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Thursday, April 7, 2016

Why Don’t Books Feature Ads?


Books do not contain advertising, at least not the printed ones produced by major traditional publishers and sold in bookstores.  But you have to wonder why publishers have not tried to capitalize on this obvious revenue stream that could increase profits significantly.

Look at what book publishers could do:

1.      Sell ads in the back of the book.
2.      Have a sponsoring ad on the back cover – or front.
3.      Run ads at the end of a chapter.
4.      Create a centerfold with advertisements.

The ads would be for national brands, not local businesses, unless the book specifically has a one-state, one-city, or one-region focus to its content.  The ads could be totally unrelated to the subject matter, such as an auto or fast-food ad in a business book or it can be directly related to the content, such as sex toys for erotic novels or hotel and airline companies for a travel book.  You just don’t want a conflict of interest to arise, between advertiser and the book’s content.

You also don’t want a book turning into a magazine or newspaper, where up to half of the page count is full of advertisements.  It should be done on a smaller, more tasteful scale.

To get ads would require a number of things from publishers:

·         A way to secure ads.
·         A method to design the ads.
·         A vetting system to determine which ads are appropriate.
·         A way to determine what could be charged.
·         How to make use of digital ad platforms for the ebook.

Would consumers be okay with the ads?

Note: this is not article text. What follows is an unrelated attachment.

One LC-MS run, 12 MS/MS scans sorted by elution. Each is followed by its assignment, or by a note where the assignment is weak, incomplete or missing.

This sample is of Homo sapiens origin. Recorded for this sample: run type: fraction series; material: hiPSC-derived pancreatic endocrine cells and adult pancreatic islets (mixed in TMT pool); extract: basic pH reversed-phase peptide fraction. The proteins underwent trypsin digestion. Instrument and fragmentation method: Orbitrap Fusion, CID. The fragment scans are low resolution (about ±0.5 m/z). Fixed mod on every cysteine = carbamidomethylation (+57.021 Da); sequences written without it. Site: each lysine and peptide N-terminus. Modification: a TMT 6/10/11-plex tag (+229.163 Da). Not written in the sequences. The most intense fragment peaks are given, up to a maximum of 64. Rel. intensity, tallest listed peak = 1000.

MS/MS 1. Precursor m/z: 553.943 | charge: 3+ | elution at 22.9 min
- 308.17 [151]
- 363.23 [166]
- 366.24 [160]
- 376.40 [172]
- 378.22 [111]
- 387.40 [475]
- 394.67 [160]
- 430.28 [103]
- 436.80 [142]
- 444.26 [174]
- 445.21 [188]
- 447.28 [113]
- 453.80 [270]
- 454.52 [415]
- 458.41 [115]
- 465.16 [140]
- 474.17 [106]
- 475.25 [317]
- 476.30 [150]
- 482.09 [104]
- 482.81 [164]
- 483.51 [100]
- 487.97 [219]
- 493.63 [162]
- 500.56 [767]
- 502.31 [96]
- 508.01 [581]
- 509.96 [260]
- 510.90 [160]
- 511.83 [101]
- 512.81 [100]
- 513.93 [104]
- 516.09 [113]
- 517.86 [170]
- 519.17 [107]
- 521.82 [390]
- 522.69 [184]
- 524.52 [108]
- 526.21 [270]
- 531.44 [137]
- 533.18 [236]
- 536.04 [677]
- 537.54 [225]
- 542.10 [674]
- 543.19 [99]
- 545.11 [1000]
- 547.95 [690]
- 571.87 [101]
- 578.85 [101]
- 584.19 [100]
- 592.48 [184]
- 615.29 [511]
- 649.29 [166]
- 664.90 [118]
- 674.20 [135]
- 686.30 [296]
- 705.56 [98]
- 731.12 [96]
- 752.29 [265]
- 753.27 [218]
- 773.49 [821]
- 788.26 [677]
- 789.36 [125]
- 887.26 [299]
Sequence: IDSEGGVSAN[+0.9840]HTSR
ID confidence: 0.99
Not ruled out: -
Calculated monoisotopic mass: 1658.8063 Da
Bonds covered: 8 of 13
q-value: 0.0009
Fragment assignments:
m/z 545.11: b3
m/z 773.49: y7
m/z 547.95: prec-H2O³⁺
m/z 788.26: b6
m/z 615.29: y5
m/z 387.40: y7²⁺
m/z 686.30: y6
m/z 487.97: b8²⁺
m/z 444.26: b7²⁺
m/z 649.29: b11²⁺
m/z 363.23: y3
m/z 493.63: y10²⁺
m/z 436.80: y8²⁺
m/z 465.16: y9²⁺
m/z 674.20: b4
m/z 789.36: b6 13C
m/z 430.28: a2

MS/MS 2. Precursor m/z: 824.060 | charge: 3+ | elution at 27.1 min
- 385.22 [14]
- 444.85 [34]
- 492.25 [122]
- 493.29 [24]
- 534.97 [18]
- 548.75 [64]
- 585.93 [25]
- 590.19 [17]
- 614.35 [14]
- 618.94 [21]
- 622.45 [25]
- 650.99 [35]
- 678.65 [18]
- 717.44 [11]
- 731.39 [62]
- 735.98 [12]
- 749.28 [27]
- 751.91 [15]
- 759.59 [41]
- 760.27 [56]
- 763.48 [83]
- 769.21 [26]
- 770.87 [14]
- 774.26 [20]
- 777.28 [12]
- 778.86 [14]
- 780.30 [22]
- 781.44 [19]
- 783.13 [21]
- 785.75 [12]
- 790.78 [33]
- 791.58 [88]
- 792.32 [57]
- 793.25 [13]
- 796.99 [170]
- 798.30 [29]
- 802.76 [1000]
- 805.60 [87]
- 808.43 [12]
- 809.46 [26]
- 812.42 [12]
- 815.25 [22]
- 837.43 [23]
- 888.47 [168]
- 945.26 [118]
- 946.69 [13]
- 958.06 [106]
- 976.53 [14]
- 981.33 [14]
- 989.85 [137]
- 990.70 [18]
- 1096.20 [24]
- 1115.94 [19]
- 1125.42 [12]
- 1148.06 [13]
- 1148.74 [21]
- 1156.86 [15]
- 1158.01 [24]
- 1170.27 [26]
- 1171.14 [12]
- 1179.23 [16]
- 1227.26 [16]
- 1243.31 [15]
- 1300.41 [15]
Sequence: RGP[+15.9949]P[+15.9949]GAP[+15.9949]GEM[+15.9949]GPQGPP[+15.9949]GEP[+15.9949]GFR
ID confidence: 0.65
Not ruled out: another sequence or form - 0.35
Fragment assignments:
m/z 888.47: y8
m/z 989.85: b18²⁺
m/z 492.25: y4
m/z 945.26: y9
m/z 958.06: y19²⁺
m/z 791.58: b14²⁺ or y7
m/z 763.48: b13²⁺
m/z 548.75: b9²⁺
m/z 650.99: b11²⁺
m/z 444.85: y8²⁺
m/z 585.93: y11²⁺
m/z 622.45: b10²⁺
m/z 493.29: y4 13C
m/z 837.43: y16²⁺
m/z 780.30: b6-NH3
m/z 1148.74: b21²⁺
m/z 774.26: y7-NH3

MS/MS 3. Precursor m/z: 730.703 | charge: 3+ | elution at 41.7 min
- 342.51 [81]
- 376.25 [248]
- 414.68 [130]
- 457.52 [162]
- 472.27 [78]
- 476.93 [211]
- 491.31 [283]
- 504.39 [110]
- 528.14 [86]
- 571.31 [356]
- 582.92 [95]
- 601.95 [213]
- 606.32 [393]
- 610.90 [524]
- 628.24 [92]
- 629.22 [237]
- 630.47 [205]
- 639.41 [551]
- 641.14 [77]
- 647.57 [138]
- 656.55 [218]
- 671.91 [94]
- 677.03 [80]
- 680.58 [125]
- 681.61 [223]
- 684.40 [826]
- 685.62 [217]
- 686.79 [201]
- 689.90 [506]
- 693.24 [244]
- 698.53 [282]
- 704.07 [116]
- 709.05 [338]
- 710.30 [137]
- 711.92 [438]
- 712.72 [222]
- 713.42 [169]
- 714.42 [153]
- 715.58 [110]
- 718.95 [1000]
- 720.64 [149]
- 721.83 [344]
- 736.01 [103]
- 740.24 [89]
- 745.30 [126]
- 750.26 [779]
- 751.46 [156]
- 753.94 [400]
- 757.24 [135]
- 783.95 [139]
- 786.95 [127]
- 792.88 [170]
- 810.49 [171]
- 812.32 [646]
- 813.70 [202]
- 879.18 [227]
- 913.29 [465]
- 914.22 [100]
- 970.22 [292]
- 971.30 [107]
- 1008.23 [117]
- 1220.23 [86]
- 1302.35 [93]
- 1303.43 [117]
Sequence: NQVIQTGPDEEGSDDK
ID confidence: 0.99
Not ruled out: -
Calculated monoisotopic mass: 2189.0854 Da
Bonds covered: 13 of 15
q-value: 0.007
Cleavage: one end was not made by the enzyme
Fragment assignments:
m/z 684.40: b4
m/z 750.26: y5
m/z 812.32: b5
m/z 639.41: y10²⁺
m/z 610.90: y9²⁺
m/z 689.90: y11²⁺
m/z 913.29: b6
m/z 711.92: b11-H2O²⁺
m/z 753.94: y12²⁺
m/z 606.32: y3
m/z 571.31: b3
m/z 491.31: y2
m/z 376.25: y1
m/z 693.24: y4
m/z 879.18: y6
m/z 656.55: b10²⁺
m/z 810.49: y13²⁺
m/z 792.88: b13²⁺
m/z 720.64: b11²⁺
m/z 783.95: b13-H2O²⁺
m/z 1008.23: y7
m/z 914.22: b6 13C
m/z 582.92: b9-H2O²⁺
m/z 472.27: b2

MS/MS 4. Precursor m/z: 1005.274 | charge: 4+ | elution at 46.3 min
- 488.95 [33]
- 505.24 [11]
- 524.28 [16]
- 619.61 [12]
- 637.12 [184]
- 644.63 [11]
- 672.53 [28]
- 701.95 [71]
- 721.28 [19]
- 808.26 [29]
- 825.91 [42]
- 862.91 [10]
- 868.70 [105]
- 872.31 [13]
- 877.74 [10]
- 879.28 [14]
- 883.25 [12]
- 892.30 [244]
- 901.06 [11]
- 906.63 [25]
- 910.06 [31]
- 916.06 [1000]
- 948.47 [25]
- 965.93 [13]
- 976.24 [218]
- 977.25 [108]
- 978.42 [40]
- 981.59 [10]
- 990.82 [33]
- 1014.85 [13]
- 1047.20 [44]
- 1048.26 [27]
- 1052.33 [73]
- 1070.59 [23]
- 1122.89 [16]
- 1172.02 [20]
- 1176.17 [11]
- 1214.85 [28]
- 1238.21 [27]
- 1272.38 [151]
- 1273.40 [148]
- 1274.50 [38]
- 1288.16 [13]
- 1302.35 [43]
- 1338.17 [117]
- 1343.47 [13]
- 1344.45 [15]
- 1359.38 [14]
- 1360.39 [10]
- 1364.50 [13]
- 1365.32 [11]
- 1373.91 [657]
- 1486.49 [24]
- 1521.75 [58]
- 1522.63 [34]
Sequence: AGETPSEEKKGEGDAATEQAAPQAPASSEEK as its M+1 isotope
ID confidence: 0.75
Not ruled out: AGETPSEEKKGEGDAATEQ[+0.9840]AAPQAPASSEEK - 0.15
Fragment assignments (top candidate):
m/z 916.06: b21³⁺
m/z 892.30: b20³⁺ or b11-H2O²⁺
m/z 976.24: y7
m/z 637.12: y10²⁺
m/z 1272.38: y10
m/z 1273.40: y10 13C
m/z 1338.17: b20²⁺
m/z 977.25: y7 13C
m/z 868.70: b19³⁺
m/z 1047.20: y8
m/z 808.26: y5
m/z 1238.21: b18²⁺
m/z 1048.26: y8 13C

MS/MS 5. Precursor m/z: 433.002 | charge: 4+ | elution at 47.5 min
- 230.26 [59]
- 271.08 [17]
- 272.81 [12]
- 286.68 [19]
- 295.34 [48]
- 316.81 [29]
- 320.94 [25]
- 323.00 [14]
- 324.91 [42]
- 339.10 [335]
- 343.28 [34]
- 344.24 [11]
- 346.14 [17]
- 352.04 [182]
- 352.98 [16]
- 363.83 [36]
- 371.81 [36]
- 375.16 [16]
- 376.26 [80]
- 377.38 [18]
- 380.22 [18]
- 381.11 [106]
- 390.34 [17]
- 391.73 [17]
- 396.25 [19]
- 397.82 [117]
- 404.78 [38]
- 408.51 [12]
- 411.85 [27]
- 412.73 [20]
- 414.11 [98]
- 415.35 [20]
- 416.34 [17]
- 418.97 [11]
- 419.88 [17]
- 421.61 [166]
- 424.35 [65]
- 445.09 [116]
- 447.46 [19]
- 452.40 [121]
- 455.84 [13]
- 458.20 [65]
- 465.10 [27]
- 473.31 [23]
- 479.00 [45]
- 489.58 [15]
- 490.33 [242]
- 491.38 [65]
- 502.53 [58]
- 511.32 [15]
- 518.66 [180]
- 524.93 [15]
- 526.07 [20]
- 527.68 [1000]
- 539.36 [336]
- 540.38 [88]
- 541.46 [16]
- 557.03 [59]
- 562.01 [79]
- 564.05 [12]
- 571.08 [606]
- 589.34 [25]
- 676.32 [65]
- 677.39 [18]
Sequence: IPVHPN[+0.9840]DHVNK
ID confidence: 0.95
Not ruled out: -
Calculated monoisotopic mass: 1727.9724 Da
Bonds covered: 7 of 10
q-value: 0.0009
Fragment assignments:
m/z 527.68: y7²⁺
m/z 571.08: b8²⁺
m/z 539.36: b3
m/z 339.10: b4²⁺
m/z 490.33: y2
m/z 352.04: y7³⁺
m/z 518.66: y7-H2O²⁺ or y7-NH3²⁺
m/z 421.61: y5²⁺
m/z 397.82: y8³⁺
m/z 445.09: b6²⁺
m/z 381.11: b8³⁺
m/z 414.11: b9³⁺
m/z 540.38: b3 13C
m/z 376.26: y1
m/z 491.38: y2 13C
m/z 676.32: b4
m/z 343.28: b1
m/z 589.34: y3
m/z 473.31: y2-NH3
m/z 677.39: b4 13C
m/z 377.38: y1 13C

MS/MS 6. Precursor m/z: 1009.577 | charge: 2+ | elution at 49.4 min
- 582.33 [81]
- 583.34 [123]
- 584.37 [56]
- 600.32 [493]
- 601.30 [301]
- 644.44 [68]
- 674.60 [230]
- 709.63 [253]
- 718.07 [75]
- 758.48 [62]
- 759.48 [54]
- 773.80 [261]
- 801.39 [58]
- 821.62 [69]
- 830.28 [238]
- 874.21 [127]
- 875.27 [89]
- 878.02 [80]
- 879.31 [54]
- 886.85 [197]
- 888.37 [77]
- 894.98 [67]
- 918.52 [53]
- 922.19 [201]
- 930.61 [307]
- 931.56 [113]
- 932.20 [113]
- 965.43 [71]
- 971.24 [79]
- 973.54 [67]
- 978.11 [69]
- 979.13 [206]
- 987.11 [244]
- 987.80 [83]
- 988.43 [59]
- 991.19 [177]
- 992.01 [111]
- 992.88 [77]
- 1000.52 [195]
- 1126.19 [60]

·         Who cares – it’s a money-maker!
·         They are expecting to see ads for videos and everything else, so why not this?
·         They would love it if it keeps prices down or contained.
·         They would appreciate it if the ads are useful and valuable.

But I’m not the first person to think of this.  Obviously it’s been rejected and won’t become a reality any time soon.  However, I don’t see a clear reason why this is not happening.

Some books will advertise backlist titles.  Others will promote the services and products of an author. Bookstores see those ads as competing with them and their ability to sell books.  But they won’t balk if BMW is advertising in a novel, would they?

For that matter, why don’t publisher websites or retail bookstores features advertising of non-books?  Think about it.  If a publisher gets a lot of web traffic, why not advertise Uber?  Why don’t local bookstores feature bulletin-board ads for neighboring businesses?  There’s money to be made here!

Talking about money and ads, I can’t get over Prevention Magazine’s decision to publish without ads.  That’s right, a magazine with half of the 3.25 million readership per issue of 2006, is dumping its ad stream.  They figured out that the cost to secure and print ads was more than it paid.  They’ll raise their cover price by 25% and double their subscription rate – but expect to shed two thirds of their subscribers in the process.  Under their math, that’s all a winning plan.

I don’t see how it could be, but if it is, something’s still wrong.  You don’t just give up on a revenue stream. You make adjustments – cut expenses, increase fees, and vary your offerings.  But the print model in the news media still struggles.

Britain’s major daily, The Independent, went paperless last month.  It’s all digital.  Spain’s largest daily warned it may go the same route.  That would be horrible.

Meanwhile, none of this stops the launching of a new newspaper. The New Day, a-five-day-a-week print-only outlet in Britain.  They don’t even have a website.

While magazines and newspapers struggle to figure out the balance between print and digital -- and how to charge for advertising and monetize content – book publishers could be poised for a huge upside should they fully explore how to diversify by implementing some type of advertising model to their books.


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2016 Book Marketing & Book Publicity Toolkit

Brian Feinblum’s views, opinions, and ideas expressed in this blog are his alone and not that of his employer. You can follow him on Twitter @theprexpert and email him at brianfeinblum@gmail.com. He feels more important when discussed in the third-person. This is copyrighted by BookMarketingBuzzBlog © 2016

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